By Gretchen Kurtz
By Mark Antonation
By Cafe Society
By Kristin Pazulski
By Chris Utterback
By Cafe Society
By Jamie Swinnerton
By Jamie Swinnerton
Meating the demand: A fixture in the Denver area for 38 years now, Emil-Lene's Sirloin House, at 16000 Smith Road in Aurora, still steaks a claim on its USDA Prime sirloins (for more on steakhouses, see Cafe, previous page). Original owner Frank Emerling died in 1990, but long before that, he'd sold the restaurant to his chef, Emil Kuchar, who a few years back sold it to his daughter and son, current owners Karen L'Anglais and Jay Lombardi. And although the place has changed meat purveyors since Frank owned the place, head chef Clyde Grable maintains that the quality remains the same. "We get the steaks here in the state," Grable says. "Everything we have is certified Prime." And eating at Emil-Lene's continues to be a good time, Grable adds. "We still have the Western theme. And the live tree is still in the middle of the dining room."
Rumor-tism: The rumor mill is running at full speed these days. First I'd heard that Barolo Grill owner Blair Taylor was selling his half of Chives American Bistro, at 1120 East Sixth Avenue. Not so, says the other Chives co-owner, general manager Brian Wood. "You know, I keep hearing that one, too," he says. "Every other week, an employee asks if somebody's selling or if the restaurant's going to be sold. Like every other restaurant in this city, Chives has a price. If somebody comes up with the right amount of money, we'll sell it. But as of right now, no one has."
It would be a bad time for the restaurant to change hands, anyway, since it's really hit its stride of late. Wood left the kitchen a year and a half ago to take over front-of-the-house operations, replacing himself with chef Patrick Markey. Chives also remodeled a bit, tweaked the menu to focus more on fine dining and expanded the already-sound wine list.
16000 E. Smith Road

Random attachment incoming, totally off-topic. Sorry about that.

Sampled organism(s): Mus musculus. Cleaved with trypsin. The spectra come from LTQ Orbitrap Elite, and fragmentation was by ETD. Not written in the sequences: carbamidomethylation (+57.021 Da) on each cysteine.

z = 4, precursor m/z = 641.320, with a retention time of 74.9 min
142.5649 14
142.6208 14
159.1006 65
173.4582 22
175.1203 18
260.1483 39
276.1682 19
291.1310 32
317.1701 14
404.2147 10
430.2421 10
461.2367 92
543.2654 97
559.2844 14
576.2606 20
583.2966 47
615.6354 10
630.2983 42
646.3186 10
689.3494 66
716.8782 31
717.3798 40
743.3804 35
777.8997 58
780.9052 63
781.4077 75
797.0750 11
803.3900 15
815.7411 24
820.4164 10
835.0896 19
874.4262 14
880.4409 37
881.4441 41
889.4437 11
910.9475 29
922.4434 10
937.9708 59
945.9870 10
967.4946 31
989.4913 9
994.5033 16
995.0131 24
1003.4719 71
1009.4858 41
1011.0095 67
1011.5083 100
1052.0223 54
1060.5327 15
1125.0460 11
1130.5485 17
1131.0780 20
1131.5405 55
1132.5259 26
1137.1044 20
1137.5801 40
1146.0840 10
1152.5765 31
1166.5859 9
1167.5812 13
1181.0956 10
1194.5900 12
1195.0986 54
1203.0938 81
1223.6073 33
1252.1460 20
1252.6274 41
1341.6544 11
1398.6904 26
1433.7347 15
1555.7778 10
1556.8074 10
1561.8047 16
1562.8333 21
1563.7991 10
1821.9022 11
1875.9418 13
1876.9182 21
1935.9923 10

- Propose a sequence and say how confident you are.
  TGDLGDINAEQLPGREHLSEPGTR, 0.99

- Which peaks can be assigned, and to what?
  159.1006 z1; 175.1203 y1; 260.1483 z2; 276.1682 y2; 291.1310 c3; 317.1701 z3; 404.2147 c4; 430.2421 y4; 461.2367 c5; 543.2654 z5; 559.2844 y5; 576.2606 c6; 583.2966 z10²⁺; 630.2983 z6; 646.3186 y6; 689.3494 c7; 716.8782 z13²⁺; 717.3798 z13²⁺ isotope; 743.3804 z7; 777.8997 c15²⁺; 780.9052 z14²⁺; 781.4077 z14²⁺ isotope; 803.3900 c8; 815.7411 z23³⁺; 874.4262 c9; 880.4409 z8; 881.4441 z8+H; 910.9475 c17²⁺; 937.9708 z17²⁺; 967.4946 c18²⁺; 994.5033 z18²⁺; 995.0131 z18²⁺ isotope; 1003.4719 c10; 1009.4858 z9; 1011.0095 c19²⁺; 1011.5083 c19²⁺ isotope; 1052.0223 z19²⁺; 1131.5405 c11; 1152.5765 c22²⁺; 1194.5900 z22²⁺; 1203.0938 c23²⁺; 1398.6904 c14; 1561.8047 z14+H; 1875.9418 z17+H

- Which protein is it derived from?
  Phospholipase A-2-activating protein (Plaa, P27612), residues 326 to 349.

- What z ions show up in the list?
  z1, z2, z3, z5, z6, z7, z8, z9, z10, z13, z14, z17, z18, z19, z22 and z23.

Aurora, CO 80011
I've also been getting calls from people asking why I haven't written anything about the death of Joey "D" Donohue, who used to own deVine Cafe and then Messina's Ristorante, in the same location. "He was a great guy, and someone told me he died," one caller said. "I can't believe no one has written anything about him." Well, that's because I usually like to wait until someone is actually dead before I write about it--and Joey D doesn't qualify. "He was really, really sick for a while," says Stan Soto, manager at Napa Cafe, which took Messina's place at 2033 East Colfax. "I think that's why this thing got started. But he's very much alive, and he's doing fine."
Coffee breaks: Two java joints have come to my attention. One, Maruti Gourmet Coffee, at 12200 East Cornell Avenue in Aurora, has been around for more than a year (good news just doesn't travel that fast) and has the distinction of being the only local coffeehouse that serves Indian food--that I know of, anyway. You'll be able to afford a double latte with your samosas, since none of the food items runs more than $3.50. And in Lakewood, The Gallery Coffeehouse, at 6035 West Alameda, offers soup and sandwiches served next to an indoor waterfall. Talk about atmosphere!
Talk about no atmosphere--that's Chef's Noodle House, at 10400 East Sixth Avenue. But the food is so good it shouldn't matter. Chef/owner Billy Lam reports that business has picked up, but I'm still afraid this place won't get the attention it deserves. Can't someone offer Lam a spot that's better than an old fast-food joint at Sixth and Havana? I'd much rather revive on his beef bowl than eat another freakin' fish taco.